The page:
Media shorties

A feature story about the Chinese student body at San Marino High School has promoted an outcry by students and threats of violence against Pasadena Star-News reporter Cindy Chang. Editor Larry Wilson writes in a column today:

The newsroom is concerned. I'm saddened and astonished. The administration is upset. And the police are interested in the crime that is called "making terrorist threats.'

You can read the stories for yourself and decide. I'd be happy to come to the school and talk to the students one on one or en masse; the insightful series would be a joy to discuss and defend. Quite likely it will all blow over and I will chalk the threats up to too many video games and the macho fantasy life they encourage. I'll rationalize it as what semioticians call "negotiated reading' resisting and modifying what is actually on the page to reflect one's own position, hearing what one wants to hear.

But that doesn't mean that what is being said isn't deeply disappointing nonsense.


• Blogger Brady Westwater points out, accurately, that the redesign of has made the Corrections page harder than ever to find — and eliminated access to corrections from previous days. Now you just get the current day. Instead of being highlighted for the sake of transparency, the Corrections link is placed at the bottom of the main page, in seemingly random unalphabetic order.

• On page 27 of today's Times Calendar, HBO runs a large ad for Saturday night's children's special "Classical Baby." But oops, just above and touching the ad is an AP story headlined "HBO show for infants is criticized." In the story, a consultant and psychologist say, essentially, don't let your kid watch it. Somebody at HBO can't be happy about the placement.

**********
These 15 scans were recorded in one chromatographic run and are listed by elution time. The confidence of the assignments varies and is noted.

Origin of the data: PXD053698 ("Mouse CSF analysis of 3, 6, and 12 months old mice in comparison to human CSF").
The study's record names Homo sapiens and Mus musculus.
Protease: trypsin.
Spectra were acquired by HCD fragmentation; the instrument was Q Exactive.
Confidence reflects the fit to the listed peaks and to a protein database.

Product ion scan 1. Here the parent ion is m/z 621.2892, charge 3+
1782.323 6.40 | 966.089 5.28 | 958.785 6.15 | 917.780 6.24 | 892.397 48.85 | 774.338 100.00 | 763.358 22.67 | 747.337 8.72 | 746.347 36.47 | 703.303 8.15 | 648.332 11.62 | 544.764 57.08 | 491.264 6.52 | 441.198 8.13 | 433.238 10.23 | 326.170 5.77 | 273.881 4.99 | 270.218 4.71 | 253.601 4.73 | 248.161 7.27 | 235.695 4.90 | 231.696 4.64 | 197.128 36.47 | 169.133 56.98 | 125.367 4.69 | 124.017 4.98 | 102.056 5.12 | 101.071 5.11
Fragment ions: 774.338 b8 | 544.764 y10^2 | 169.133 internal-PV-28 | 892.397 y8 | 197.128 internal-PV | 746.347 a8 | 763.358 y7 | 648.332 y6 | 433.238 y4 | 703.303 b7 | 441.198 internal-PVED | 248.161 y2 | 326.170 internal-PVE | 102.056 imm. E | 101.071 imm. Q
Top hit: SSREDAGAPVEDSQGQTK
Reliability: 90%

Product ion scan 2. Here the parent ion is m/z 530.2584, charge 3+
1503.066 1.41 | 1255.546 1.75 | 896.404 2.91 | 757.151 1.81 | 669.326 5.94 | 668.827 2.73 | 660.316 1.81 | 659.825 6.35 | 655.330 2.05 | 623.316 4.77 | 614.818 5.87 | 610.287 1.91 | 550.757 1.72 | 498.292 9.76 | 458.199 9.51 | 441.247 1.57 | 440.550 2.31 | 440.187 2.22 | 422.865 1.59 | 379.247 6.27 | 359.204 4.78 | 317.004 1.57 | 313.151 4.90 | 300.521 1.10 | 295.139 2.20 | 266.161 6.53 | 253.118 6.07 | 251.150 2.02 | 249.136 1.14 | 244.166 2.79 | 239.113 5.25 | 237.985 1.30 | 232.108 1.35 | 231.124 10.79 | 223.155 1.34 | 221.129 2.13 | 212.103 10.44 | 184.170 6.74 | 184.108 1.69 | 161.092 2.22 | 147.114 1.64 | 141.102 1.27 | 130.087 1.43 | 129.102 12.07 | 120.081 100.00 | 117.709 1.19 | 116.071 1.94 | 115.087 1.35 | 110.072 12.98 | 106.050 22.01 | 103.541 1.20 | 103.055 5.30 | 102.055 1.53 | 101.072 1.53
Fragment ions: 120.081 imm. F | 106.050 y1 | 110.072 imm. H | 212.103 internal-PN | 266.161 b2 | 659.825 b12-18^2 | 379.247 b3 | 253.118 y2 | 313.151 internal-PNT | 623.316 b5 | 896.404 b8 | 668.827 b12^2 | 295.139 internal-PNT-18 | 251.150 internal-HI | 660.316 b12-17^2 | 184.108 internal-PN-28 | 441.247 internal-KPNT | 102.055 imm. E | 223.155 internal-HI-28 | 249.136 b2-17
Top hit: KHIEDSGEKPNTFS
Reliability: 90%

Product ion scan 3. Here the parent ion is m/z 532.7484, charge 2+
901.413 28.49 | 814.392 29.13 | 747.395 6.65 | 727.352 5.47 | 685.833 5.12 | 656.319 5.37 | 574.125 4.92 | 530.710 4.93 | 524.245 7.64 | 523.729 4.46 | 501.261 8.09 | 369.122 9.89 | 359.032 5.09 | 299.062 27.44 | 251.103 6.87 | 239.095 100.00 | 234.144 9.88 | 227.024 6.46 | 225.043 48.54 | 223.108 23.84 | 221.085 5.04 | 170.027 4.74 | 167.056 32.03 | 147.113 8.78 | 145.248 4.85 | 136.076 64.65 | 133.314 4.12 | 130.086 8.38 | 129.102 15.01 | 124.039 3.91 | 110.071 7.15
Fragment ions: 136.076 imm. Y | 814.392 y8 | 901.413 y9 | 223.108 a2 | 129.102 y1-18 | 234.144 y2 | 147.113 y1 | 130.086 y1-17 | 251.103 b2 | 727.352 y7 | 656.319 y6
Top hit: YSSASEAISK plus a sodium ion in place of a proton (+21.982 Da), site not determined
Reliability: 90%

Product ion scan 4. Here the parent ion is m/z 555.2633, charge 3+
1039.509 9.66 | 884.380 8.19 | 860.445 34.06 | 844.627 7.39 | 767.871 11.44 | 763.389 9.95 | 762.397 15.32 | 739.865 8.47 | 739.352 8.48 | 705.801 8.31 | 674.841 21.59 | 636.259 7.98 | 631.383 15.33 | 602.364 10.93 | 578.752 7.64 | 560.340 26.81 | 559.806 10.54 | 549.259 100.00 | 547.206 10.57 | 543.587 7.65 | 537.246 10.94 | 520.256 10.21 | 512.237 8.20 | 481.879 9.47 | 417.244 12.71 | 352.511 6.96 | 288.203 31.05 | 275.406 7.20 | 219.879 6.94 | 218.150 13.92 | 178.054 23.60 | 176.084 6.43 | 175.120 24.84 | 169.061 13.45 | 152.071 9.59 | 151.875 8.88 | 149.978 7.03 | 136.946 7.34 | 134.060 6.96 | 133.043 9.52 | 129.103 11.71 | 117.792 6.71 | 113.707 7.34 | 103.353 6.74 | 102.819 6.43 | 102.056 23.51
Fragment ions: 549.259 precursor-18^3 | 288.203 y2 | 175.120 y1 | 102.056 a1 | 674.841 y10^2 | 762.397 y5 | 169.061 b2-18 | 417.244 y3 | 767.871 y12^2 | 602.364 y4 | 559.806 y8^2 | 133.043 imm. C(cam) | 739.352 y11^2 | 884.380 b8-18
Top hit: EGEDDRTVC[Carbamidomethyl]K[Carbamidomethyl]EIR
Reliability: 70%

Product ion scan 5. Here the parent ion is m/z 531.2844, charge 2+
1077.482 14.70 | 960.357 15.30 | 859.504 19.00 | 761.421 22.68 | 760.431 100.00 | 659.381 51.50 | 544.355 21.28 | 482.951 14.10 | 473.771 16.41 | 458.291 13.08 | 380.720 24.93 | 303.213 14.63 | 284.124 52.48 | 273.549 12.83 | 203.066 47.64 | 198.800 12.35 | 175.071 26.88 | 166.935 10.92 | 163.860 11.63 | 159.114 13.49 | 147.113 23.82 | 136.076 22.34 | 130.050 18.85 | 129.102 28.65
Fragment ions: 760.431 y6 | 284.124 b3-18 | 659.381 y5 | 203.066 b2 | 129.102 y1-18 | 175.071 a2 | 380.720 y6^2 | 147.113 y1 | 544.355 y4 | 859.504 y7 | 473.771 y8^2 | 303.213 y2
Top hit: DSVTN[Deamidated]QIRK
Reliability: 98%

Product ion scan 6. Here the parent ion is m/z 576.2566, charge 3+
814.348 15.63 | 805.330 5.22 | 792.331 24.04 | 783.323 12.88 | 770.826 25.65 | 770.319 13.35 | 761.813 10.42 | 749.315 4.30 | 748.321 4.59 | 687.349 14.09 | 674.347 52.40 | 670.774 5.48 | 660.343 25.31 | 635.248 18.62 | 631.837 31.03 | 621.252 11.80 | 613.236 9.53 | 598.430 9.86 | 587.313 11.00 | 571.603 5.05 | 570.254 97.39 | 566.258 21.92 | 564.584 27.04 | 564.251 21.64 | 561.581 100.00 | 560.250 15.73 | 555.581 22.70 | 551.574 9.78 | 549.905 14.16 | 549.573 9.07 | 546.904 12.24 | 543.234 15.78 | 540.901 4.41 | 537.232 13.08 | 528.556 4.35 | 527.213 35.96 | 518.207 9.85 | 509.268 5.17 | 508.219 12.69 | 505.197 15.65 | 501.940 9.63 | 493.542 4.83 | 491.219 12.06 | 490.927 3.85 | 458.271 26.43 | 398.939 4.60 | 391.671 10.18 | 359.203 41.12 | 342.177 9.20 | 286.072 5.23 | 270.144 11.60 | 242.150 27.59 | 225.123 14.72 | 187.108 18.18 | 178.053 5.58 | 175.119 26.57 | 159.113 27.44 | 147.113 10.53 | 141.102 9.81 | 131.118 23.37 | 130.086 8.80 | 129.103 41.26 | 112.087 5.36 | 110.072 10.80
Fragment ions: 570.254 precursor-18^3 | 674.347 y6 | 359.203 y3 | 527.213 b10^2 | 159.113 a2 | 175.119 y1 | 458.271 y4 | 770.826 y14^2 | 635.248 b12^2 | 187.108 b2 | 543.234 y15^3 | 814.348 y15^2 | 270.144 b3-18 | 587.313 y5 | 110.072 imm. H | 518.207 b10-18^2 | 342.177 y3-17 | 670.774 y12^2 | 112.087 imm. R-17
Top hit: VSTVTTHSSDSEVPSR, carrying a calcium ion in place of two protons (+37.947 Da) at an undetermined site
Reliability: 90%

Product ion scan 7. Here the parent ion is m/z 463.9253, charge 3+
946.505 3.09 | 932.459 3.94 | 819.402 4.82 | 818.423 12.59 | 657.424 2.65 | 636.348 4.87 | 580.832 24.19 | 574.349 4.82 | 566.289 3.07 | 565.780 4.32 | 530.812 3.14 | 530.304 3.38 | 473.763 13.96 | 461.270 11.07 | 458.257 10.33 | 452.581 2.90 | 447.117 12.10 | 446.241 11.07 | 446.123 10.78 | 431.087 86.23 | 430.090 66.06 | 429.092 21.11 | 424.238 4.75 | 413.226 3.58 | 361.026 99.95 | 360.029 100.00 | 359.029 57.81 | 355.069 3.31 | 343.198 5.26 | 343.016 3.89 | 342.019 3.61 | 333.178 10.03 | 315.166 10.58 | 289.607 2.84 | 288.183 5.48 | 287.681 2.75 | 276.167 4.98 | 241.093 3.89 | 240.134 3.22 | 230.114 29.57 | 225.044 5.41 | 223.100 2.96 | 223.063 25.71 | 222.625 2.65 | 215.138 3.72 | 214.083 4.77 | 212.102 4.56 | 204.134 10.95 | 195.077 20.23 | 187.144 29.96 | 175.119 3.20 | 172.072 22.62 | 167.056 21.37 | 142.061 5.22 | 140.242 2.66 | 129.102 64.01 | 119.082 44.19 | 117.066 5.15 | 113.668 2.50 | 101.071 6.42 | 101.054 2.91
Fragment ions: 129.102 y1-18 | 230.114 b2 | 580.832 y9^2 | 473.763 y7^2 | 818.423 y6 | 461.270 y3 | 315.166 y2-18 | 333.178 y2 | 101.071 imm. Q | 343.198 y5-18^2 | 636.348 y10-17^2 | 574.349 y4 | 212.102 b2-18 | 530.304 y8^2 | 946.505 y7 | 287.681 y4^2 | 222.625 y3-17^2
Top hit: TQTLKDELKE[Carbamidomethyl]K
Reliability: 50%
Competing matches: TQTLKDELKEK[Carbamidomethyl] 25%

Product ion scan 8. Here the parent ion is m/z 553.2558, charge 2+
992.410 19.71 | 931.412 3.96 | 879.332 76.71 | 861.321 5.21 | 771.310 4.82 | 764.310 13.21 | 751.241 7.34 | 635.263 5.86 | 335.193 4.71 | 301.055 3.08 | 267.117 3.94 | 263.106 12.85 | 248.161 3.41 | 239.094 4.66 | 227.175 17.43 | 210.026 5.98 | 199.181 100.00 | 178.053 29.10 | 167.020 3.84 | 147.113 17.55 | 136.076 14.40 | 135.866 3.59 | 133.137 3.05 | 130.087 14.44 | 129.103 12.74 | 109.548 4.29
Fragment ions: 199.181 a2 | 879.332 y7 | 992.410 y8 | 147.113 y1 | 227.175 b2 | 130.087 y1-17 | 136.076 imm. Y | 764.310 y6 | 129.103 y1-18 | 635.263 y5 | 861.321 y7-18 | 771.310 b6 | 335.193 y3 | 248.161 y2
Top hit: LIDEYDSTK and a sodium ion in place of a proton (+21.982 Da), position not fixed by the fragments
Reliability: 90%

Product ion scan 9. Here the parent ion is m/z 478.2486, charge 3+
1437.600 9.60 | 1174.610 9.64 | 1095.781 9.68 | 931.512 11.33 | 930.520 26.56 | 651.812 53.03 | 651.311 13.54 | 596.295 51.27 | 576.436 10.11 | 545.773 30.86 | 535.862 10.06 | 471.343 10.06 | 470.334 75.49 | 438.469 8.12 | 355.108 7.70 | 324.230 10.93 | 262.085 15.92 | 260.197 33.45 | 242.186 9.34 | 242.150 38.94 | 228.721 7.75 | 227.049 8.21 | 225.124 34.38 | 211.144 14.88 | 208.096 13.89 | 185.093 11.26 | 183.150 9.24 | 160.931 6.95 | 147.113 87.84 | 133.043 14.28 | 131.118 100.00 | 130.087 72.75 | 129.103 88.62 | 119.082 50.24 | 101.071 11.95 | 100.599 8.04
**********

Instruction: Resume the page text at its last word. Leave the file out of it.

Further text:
• A rush book by L.A. Times columnist Michael Hiltzik, The Plot Against Social Security: How the Bush Plan is
Endangering Our Financial Future
, is starting to arrive. Official publication date is May 31, with a print run of 60,000. The project was launched after a column he wrote in November caught the eye of agent Sandy Dijkstra, says Publishers Weekly.

• Jonathan Lansner, business columnist for The Orange County Register, is the new president of the Society of American Business Editors and Writers.

• Rip Rense deconstructs Laura Bush's visit to Homeboy Industries and the Times coverage of her stop.

• The third issue of Bello magazine hits mailboxes, or arrives tucked in the L.A. Times wrapper in certain Zip codes, next month.

• Comedy Ointment is another news parody site, this one out of L.A. by comedian/writer Steve Tatham.

More by Kevin Roderick:
Standing up to Harvey Weinstein
The Media
LA Times gets a top editor with nothing but questions
LA Observed Notes: Harvey Weinstein stripped bare
LA Observed Notes: Photos of the homeless, photos that found homes
Recent Books stories on LA Observed:
Pop Sixties
LA Observed Notes: Bookstore stays open, NPR pact
Al Franken in Los Angeles many times over
His British invasion - and ours
Press freedom under Trump and the Festival of Books
Amy Dawes, 56, journalist and author
Richard Schickel, 84, film critic, director and author
The Lost Journalism of Ring Lardner: An Interview with Ron Rapoport
Previous story: Geffen to be a Malibu innkeeper

Next story: Deli dallies


LA Observed on Twitter